This week, I increased the bore of the cylinder from just over 9/16" last week to 0.950", or close to that. Since the target for the bore is 1.000", I can enlarge that pretty easily, but I wanted to check for any bad taper in the cylinder.
Taper in a part cut on a lathe can come from a handful of places. The most common are that the
lathe can be twisted over its length (usually
called being out of level) or from the center of headstock not
being exactly on line with the tailstock. It can come from wear over time, errors in
manufacturing, or could come from errors installing it in your shop.
In a discussion I was reading, one guy made reference to
a video on YouTube channel BlondiHacks, which I watched and got some good ideas from.
What got me thinking about this is that the lathe started shaking while taking off the corners of the square bar to get where I ended up last week. I noticed the two handwheels (which I wasn't using or touching) were vibrating and moving off their settings. I don't know if the cutter was really moving, or would have moved given enough shaking, but I came up with a cheap and dirty fix.
That's right. Blue painter's tape. It certainly kept the knobs
from moving, I just don't really know if it did any good for me.
The tape seemed to work but I wanted to try to measure taper in the
cylinder. I've been stuck here a few days. To be fair, the fact that it seemed to be the week of "peak busy" enters into the lack of progress, too.
To measure the internal diameter, I use a tool called a telescoping gauge. It's a clever device that's a Tee-shaped handle with a spring-loaded, cylinder on one side of its head and a fixed cylinder on the other side. The two ends have a slight dome to them that helps center the tool across a diameter while removing errors from a corner of one of those cylinders touching the wall you're trying to measure. Here's a picture of one in use measuring the ID of a ball bearing set.
Not visible in this picture is that at the end in the user's hand is small screw that locks the movable cylinder smaller than the diameter you want to measure. In use, you squeeze the Tee head to make it small enough to fit in the cylinder, lock that screw down, then push it down into the cylinder to the spot where you're going to measure the diameter, then unscrew that locking screw. That snaps the Tee to full size, contacting the diameter. It seems to help to jiggle it around to ensure the Tee is fully expanded and not hung up in any way. Then you tighten the screw tightly, tilt the handle slightly and pull it out of the cylinder. Once out of the cylinder, you measure across the Tee and that tells you the inside diameter In a measurement like I'm trying to make, I'll use a micrometer, but I know of no places where it's easier to measure an inside dimension than an outside one.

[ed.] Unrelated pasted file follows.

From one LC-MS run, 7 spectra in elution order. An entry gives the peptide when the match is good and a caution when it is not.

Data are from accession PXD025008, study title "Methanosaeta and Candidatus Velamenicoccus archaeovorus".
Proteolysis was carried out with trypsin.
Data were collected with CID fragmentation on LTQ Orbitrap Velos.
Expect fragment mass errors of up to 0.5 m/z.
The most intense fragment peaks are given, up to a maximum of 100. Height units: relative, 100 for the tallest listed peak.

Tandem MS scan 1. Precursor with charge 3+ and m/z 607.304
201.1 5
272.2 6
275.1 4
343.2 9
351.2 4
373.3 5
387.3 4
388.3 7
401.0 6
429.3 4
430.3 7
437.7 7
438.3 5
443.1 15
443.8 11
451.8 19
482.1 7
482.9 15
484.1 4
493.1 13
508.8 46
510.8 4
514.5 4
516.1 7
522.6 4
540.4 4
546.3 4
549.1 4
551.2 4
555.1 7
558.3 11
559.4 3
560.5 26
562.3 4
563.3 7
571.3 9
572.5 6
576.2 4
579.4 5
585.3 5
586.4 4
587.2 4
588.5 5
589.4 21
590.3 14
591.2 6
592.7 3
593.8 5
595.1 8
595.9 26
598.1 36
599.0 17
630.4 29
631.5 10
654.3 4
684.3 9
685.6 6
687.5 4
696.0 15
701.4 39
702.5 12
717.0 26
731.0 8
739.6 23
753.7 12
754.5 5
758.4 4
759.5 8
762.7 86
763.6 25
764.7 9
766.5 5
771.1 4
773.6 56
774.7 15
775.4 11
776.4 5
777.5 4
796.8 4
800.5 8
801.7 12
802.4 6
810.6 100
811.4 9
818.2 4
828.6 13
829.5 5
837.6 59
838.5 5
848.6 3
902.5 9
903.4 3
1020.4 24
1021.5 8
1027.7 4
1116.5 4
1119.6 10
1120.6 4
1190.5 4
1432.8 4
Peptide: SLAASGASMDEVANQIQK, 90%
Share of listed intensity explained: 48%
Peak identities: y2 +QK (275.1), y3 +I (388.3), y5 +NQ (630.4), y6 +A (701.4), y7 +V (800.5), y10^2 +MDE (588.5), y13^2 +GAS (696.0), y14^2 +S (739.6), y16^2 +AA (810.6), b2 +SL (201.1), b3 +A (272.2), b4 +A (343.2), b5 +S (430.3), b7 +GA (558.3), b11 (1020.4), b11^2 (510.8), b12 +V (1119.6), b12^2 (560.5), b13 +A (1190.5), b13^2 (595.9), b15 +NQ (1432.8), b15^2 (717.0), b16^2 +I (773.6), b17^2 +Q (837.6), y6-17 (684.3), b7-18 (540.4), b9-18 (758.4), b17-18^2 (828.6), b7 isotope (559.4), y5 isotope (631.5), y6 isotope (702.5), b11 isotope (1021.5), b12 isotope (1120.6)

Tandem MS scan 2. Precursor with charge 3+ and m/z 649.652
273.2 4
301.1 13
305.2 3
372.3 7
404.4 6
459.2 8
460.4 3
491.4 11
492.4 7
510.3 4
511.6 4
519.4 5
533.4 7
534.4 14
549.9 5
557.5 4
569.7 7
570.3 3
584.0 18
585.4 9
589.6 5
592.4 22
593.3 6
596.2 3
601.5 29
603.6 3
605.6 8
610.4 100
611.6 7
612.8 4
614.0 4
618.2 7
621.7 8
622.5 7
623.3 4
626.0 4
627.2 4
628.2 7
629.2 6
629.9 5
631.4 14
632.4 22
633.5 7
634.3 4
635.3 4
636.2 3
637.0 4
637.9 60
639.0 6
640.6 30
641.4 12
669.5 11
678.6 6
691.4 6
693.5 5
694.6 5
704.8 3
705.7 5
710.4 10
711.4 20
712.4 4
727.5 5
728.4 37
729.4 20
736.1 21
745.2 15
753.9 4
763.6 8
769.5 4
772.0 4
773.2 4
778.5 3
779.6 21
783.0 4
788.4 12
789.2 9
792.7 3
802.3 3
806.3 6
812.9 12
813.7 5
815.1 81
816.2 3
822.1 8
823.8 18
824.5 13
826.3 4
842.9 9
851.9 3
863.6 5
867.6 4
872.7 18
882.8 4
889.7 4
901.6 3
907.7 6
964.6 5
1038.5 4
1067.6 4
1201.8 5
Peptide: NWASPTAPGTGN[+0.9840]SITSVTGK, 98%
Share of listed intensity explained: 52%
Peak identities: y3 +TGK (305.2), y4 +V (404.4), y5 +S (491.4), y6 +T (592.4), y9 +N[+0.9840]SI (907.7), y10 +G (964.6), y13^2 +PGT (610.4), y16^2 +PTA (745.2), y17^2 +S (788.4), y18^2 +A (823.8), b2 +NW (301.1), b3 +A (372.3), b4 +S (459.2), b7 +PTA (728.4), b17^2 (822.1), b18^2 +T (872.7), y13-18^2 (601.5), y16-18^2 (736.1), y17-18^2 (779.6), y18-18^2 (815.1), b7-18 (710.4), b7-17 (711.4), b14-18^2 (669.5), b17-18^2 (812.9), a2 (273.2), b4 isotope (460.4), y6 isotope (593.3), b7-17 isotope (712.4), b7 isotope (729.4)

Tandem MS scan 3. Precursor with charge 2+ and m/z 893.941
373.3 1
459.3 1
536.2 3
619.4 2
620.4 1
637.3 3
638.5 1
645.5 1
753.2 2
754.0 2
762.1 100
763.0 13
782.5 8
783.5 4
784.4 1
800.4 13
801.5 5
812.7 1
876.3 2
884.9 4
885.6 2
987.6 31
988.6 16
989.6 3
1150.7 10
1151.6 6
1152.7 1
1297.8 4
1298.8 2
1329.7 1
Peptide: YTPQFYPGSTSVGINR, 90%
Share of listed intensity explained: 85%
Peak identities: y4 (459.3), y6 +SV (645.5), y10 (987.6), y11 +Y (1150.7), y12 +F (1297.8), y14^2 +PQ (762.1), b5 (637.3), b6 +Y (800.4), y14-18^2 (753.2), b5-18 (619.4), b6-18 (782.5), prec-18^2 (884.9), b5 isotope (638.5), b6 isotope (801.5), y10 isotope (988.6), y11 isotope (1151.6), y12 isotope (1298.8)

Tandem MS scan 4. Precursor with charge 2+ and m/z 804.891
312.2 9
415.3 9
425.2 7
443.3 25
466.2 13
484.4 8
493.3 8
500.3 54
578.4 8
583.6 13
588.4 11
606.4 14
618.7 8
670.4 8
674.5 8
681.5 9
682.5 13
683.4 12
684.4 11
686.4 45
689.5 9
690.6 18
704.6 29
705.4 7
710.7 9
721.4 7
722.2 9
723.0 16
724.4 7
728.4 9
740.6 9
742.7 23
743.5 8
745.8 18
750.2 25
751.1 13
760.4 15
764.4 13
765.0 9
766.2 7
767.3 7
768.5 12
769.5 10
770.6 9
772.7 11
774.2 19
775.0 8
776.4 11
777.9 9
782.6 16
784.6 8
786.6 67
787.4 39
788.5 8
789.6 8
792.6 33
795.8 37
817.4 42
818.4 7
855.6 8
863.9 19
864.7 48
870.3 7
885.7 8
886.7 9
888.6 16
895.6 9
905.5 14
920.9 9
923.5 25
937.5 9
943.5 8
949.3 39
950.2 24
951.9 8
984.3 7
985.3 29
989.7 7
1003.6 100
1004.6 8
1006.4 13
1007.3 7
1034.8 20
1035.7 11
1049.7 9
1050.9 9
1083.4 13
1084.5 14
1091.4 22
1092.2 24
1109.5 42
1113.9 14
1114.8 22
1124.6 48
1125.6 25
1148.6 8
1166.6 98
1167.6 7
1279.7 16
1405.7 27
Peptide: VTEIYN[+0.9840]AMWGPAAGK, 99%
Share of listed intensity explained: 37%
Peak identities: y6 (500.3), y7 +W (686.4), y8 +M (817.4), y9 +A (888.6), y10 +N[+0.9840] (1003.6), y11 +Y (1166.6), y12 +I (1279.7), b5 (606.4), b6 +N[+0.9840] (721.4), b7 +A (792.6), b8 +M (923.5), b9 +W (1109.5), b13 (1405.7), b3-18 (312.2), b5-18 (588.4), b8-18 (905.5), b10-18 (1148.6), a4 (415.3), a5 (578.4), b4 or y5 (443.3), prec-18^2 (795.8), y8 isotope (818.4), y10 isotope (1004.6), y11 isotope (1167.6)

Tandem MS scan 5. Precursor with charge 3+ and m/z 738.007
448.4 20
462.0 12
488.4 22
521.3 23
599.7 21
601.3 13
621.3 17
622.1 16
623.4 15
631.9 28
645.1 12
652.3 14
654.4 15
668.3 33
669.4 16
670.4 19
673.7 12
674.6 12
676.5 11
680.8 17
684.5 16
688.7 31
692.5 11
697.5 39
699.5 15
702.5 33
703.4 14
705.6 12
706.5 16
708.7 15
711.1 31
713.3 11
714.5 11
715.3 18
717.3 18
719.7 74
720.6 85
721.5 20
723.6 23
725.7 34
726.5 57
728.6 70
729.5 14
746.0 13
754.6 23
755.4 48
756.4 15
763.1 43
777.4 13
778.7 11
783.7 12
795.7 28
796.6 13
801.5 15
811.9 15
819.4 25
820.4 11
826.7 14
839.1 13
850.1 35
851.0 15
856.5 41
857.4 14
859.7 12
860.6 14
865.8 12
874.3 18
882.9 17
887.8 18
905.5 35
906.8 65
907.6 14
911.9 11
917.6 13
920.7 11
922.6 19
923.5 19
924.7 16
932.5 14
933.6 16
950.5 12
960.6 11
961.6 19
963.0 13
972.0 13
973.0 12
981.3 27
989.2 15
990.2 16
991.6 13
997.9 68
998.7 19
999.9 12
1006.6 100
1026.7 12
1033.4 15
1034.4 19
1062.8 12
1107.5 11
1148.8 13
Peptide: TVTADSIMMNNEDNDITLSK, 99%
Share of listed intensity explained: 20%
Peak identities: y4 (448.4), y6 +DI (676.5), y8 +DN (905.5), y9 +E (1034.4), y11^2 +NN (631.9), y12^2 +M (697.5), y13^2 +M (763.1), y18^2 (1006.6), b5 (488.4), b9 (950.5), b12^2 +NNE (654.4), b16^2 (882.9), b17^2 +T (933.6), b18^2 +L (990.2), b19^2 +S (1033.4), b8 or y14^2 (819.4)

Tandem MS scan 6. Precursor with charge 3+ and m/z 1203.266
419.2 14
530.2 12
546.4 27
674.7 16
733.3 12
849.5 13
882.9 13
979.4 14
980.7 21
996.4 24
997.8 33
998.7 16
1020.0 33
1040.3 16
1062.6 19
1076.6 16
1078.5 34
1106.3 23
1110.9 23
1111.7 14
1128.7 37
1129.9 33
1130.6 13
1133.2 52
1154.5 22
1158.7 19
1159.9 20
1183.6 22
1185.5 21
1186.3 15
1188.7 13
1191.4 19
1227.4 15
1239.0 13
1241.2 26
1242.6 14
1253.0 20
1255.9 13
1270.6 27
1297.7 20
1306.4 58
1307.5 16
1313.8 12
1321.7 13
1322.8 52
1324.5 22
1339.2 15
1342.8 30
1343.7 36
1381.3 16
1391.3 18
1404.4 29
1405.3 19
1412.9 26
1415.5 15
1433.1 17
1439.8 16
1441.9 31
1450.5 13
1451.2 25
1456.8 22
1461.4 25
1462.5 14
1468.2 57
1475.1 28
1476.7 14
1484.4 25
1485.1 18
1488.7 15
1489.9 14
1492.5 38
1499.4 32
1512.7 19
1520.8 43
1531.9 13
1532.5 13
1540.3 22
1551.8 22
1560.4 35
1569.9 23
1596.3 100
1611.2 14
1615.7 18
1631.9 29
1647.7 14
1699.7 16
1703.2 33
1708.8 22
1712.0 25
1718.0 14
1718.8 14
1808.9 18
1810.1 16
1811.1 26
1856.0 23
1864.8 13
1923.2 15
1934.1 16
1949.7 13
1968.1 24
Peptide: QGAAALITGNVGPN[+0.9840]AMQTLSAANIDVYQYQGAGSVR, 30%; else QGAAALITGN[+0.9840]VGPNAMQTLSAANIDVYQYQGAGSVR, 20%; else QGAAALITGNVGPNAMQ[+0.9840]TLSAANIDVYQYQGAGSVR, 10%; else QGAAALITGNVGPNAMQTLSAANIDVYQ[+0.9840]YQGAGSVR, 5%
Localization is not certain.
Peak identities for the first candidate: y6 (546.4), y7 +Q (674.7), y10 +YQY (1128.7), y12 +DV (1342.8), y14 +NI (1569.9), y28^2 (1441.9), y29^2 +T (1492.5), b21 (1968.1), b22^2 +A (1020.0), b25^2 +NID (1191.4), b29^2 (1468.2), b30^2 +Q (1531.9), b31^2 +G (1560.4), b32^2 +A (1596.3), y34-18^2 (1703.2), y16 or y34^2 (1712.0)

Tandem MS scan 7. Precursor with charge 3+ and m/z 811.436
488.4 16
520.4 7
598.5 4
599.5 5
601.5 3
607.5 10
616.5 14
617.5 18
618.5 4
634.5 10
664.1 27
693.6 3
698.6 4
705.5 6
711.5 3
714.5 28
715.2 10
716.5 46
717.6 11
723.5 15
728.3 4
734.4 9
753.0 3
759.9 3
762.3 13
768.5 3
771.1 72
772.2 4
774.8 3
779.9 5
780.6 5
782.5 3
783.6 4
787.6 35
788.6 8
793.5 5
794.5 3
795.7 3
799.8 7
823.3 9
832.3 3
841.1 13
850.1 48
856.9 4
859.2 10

I'm not convinced I'm measuring the far end of the cylinder properly. I ran 20 measurements on both ends, and the standard deviation for the far end is three to four times bigger than the near end. I think that's telling me that I'm not getting the gauge properly set up when it's 2" deep in the cylinder.
I've used a telescoping gauge on a number of occasions. Never did like them as they are extremely sensitive to alignment. I much prefer a 3 point inside micrometer. I understand the cost difference factor, but if you are doing critical work where high accuracy is critical the inside micrometer is the way to go.ReplyDelete
They seem to be tricky tools. I usually slide the gauge in and rock it from one side to the other, so the handle is close to bumping the near sides of the bore, then bring the handle back to center and lock it. Then tip the handle sideways again to add clearance and remove it and measure. Then again at 90 degrees to check the other radial distance.ReplyDelete
The goal of course is to have the measuring head pass directly through the bore center, at 90 degrees to the bore axis. I think the rocking of the tool helps it to find center, across the bore-AKA the widest part of the cylinder. Then making sure the handle is in alignment with the bore axis ensure the the measurement is truly at 90 degrees to the cylinder bore.
This is one place a really well made tool with smooth operation stands out- one can feel the gauge spring get tight as the tool is moved.
All this is moot of course, if the bore is not smooth. If you are picking up a ridge on one measurement and a valley on the next, no way.
I am not very good at using telescoping gages either. My readings always seem to fluctuate over a 3-4 thou range.ReplyDelete
Have you watched the video by Abom79 on using telescoping gages?
I love using gage pins to measure hole ID’s. Unfortunately my largest gage pin is .750”.ReplyDelete
If I had to bore a 1.000” hole, I would probably make my own diy multi-diameter gage pin. I would turn a series of diameters in the same piece of round stock, for example .995, .996, etc. thru maybe 1.003. This way you could sneak up on your desired ID and have a pretty good idea of your progress as the hole is bored out.
I have one of those gages too, it worked for a VW motor. Idea-make a ring, like a piston ring, with a small gap. Push it into the cylinder with a plug to square it and measure the gap when the ring is at different locations. BH also has an episode on boring: https://www.youtube.com/watch?v=8-ySTD5b7DwReplyDelete
Once you are convinced you are getting consistent measurements of the bore at the same point, rotate the head 90 degrees to check for concentricity. Do this at several points of the bore length.ReplyDelete
Any idea what sort of tolerances are required for this cylinder?
Taper is not good, but "ovalness" can be worse, for piston and ring setups.